Project description:Sustainable expansion of aquaculture is critical to global food security, and bivalve shellfish aquaculture represents a sustainable method to provide people with affordable nutritious food. Oysters represent 54% of the global bivalve market by value, with propagation of juveniles within hatcheries critical to allow the industry to grow. Growth and survival of juvenile oysters in hatchery systems is constrained by suboptimal feed. The live algal feed currently used is expensive, of variable quality, contamination prone, and the high level of skill and equipment required limits where hatcheries can be located. We demonstrate how a novel microencapsulated diet can increase the growth and survivorship of Ostrea edulis (European flat oyster) juveniles in both the laboratory and hatchery setting. The microcapsules are easily produced in large quantities, stable for long term storage, and can be customised to have exceptionally high levels of nutrients key for oyster growth. O. edulis larvae fed a combined diet of microcapsules and algae for 8 days had a 46% greater increase in maximum size, 171% greater increase in minimum size, and 5% higher survival than larvae fed algae alone. O. edulis spat of 4 mm fed the combined diet for 7 weeks also had significantly greater survivorship (16% greater in hatchery, 58% greater in laboratory) and growth comparable (hatchery) or better (laboratory experiments) than algae alone. Further tailoring of the nutritional composition of microcapsules to specific bivalve species or growth stages could allow microcapsules to replace a greater proportion of or even completely replace algal diets. There is potential for these diets to revolutionise bivalve shellfish farming globally.
Project description:The gammaproteobacterium Marinobacter vinifirmus is associated with moderately saline environments and is often found in marine ecosystems. Here, we report the draft genome sequence of M. vinifirmus type strain FB1 (3.8 Mbp, 3,588 predicted genes). The presented sequence will improve our understanding of the taxonomy and evolution of the genus Marinobacter.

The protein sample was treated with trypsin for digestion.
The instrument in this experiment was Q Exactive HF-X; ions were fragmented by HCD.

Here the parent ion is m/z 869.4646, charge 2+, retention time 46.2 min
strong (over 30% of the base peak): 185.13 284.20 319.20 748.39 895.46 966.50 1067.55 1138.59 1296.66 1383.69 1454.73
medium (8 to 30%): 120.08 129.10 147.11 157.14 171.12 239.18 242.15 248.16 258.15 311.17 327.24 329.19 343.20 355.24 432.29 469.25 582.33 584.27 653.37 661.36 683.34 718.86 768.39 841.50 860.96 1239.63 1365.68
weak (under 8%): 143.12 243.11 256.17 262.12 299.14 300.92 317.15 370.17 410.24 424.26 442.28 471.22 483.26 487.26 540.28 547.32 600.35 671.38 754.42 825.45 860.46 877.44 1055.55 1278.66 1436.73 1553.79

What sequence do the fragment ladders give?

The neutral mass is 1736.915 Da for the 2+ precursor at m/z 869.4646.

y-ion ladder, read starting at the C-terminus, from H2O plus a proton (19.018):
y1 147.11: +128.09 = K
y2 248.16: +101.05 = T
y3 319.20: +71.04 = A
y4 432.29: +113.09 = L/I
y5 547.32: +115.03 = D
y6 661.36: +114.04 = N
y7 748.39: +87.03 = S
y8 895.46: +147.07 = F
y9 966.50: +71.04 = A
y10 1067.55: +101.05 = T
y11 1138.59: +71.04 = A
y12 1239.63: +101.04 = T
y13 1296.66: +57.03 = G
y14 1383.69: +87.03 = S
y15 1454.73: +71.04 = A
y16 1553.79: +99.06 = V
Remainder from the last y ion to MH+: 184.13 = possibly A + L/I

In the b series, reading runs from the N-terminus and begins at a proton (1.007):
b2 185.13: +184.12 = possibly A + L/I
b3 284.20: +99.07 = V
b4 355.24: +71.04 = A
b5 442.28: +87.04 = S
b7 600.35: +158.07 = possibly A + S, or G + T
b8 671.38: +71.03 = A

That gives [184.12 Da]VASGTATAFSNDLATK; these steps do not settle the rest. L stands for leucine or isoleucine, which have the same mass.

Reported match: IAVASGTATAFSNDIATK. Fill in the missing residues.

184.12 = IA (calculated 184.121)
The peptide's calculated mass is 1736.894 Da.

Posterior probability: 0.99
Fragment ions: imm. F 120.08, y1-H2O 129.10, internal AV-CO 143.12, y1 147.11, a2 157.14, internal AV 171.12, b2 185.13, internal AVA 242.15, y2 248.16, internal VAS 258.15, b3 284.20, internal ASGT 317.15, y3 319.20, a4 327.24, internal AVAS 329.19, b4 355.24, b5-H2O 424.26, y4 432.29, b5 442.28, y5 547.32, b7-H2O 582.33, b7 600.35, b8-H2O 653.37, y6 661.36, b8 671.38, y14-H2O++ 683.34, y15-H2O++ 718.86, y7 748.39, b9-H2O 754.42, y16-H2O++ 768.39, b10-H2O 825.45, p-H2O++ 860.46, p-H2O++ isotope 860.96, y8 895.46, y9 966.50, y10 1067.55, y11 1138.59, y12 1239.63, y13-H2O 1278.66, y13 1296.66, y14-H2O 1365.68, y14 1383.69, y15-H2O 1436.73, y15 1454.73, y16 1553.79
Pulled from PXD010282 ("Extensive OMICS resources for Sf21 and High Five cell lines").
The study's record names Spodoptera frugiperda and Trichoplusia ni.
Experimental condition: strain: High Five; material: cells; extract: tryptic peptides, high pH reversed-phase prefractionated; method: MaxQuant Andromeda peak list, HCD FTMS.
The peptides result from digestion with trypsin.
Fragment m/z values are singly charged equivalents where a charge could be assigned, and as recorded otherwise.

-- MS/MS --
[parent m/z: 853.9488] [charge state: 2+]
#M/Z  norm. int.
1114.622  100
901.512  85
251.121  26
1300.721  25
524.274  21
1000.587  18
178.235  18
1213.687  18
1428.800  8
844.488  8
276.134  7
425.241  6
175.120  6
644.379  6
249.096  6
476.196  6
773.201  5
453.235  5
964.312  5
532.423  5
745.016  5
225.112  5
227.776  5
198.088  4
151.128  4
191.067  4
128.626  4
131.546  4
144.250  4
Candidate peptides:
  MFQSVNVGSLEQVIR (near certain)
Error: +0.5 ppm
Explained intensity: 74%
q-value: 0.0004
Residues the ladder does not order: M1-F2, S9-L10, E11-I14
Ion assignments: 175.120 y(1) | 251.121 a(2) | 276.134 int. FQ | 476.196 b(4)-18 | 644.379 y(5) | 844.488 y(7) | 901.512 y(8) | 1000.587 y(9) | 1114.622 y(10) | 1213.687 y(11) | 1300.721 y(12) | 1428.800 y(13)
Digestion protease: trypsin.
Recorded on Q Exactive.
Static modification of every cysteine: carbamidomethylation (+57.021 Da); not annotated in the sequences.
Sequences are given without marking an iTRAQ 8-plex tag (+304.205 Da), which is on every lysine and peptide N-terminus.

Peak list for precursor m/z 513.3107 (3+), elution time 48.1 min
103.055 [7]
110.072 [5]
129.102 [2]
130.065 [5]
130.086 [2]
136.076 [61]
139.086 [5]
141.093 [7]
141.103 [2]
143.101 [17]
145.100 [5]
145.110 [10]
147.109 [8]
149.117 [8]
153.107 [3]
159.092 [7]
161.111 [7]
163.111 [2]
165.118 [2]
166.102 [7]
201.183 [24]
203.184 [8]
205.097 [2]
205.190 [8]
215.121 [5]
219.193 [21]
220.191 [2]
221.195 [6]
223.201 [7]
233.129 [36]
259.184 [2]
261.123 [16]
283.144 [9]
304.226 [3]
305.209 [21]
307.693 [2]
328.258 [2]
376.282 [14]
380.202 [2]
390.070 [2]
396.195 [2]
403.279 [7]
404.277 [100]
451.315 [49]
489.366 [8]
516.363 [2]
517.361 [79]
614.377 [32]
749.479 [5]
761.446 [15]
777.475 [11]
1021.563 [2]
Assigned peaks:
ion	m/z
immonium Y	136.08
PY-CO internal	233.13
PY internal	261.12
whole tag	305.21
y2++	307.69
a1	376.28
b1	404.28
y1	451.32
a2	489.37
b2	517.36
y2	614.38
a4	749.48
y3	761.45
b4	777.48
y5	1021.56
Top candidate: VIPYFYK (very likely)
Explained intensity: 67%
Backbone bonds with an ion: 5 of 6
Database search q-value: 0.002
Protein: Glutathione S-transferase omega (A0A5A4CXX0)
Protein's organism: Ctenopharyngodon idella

Project description:Biological invasions started when humans moved species beyond their normal geographic limits. Bivalves are the most notoriously invasive species in subtidal aquatic environments. Next-generation sequencing technologies are applied to understand the molecular mechanisms involved in the invasion. The ecological immunology focuses on the role of immunity in invasion, and its magnitude could help to predict the invasiveness of alien species. A remarkable case of invasion has been reported in the Ría de Vigo (Spain) by the black pygmy mussel Xenostrobus securis. In Galicia, the Mediterranean mussel Mytilus galloprovincialis is the predominant cultured bivalve species. Can we predict the invasiveness of alien bivalve species by analyzing their immune response? Can X. securis represent a risk for the autochthonous mussel? We evaluated the suitability of the immune-related hypotheses in our model by using an integrated transcriptomic and functional immunological approach. Our analysis suggests lower immune capabilities in X. securis compared to M. galloprovincialis, probably due to the relocation of energetic resources from the immune response to vital physiological processes to cope with salinity stress. This multidisciplinary approach will help us understand how the immune response can be influenced by the adaptive process and how this immune response can influence the invasion process.